A decision on replacing the left side of my ass
Any one old enough to remember the Hinny Youngman line, “Now take my wife—please,” shouldn’t be considering hip replacement surgery. But here I am, a 74-year-old diabetic about ready to have it done.
The other day my wife of nearly 50 years asked if I were scared? I immediately transposed the question to one of asking about my general state of “nervousness.” Do men, let alone fathers and grandfathers, really get scared? It happens to me all the time, but it is not something I often admit to. So if you don’t mind….
Scared and nervous aren’t quite the right words. Let’s call it a mild form of “anxiety.” There, that’s better. My man hood is intact, and I am no more of a phony than I was before.
The truth is that I am more afraid than I would like others to know. That’s why when I had my right hip replaced about 10 years ago, I opted for an epidural rather than more general anesthesia. I still remember the doctors asking, “Did you feel that?”
The idea of losing blood (I lost a lot of it during that surgery) and responding to questions half-awake no longer appeals. So this time, it’s the full Monte.
It is now T-minus-7 days. From now until then many thoughts and emotions will go through my mind. My thought is to share them with you, mainly because it helps me. But a side benefit might be that you may decide to get a new hip or knee in the near future. It will be helpful to know that you are not alone in the emotions encountered. You might also learn how to be of more comfort to others as they are forced to make similar decisions.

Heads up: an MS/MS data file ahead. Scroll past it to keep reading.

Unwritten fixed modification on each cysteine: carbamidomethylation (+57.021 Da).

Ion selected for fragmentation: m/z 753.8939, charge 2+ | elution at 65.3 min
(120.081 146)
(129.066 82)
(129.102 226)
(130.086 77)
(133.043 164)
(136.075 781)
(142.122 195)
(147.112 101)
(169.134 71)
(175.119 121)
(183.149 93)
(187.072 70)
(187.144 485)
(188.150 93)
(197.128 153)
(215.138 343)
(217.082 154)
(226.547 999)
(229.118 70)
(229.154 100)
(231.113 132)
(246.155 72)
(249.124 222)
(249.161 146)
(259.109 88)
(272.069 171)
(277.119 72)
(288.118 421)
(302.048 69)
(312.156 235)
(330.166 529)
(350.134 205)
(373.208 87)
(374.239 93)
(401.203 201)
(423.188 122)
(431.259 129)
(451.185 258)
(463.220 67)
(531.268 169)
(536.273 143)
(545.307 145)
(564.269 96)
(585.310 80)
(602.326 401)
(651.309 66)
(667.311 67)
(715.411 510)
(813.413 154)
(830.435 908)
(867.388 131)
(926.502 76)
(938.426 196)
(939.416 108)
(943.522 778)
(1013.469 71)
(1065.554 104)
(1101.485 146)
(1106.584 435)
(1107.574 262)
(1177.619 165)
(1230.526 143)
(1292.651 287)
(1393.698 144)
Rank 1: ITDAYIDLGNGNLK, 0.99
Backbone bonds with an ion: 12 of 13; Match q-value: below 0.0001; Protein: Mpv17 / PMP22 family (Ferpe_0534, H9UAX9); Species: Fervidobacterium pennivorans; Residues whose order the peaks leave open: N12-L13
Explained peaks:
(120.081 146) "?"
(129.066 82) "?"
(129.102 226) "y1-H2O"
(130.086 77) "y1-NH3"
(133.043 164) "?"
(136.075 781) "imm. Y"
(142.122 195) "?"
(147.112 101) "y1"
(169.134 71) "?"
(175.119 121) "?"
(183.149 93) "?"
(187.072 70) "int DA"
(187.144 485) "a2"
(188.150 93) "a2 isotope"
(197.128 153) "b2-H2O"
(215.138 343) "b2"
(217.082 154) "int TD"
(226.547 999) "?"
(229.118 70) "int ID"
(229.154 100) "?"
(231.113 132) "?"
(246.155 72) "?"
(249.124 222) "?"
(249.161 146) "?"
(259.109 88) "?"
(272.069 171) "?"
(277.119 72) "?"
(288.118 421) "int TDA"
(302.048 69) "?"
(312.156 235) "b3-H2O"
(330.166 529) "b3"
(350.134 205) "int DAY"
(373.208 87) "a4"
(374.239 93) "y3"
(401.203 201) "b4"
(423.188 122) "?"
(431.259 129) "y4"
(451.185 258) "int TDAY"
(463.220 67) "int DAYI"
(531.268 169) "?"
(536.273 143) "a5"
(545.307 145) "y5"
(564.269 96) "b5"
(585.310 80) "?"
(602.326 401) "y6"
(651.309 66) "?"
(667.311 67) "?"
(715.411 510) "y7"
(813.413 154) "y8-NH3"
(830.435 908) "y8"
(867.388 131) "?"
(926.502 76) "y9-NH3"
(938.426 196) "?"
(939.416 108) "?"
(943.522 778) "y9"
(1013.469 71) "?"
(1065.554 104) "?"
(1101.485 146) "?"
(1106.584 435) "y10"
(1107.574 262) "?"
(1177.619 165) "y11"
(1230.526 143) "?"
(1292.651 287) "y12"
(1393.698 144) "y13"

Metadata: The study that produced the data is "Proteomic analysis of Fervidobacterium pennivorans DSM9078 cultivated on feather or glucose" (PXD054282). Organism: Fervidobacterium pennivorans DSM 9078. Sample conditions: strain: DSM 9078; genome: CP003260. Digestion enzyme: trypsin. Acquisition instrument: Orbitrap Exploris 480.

The actual decision to replace the other side of my ass happened quite some time ago. But now is a good time to share. It seems as if everyone I speak to either has had a joint replacement; thinking of doing it or knows someone who has already. Exactly how does that work? How does one decide to go under the knife?
Here is how it happens (and it is as universal a truth as I have found): Nearly all patients want the surgeon to make the decision for them. And doctors steadfastly refuse. Here is how the conversation goes:
Patient: “Say, Doc, is this something you think I should do? And if so, when is the best time to have it done?”
Surgeon: “You will tell me. I won’t have to tell you.”
Every medical professional has the same answer. The pain the patient feels eventually overcomes the anxiety and inconvenience of the surgery. The first time around, it happened to me while on a cruise to Alaska with my immediate family and father-in-law. When we returned, I called the doctors office and left a message about my willingness to move forward with surgery—immediately!
This time, I got out in front of the pain and made the decision about a month before I had to use a walking cane to get around.
That’s all for DAY ONE: More emotions, struggles and decisions coming DAY TWO and beyond.